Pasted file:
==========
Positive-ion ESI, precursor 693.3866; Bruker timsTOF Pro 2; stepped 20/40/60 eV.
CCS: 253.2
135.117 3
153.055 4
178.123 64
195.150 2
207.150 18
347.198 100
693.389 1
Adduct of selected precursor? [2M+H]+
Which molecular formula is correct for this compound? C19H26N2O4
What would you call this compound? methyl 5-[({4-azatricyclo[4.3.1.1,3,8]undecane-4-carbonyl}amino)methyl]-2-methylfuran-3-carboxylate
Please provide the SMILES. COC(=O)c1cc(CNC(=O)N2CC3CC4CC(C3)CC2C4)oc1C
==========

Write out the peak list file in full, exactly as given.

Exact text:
Positive-ion ESI, precursor 693.3866; Bruker timsTOF Pro 2; stepped 20/40/60 eV.
CCS: 253.2
135.117 3
153.055 4
178.123 64
195.150 2
207.150 18
347.198 100
693.389 1
Adduct of selected precursor? [2M+H]+
Which molecular formula is correct for this compound? C19H26N2O4
What would you call this compound? methyl 5-[({4-azatricyclo[4.3.1.1,3,8]undecane-4-carbonyl}amino)methyl]-2-methylfuran-3-carboxylate
Please provide the SMILES. COC(=O)c1cc(CNC(=O)N2CC3CC4CC(C3)CC2C4)oc1C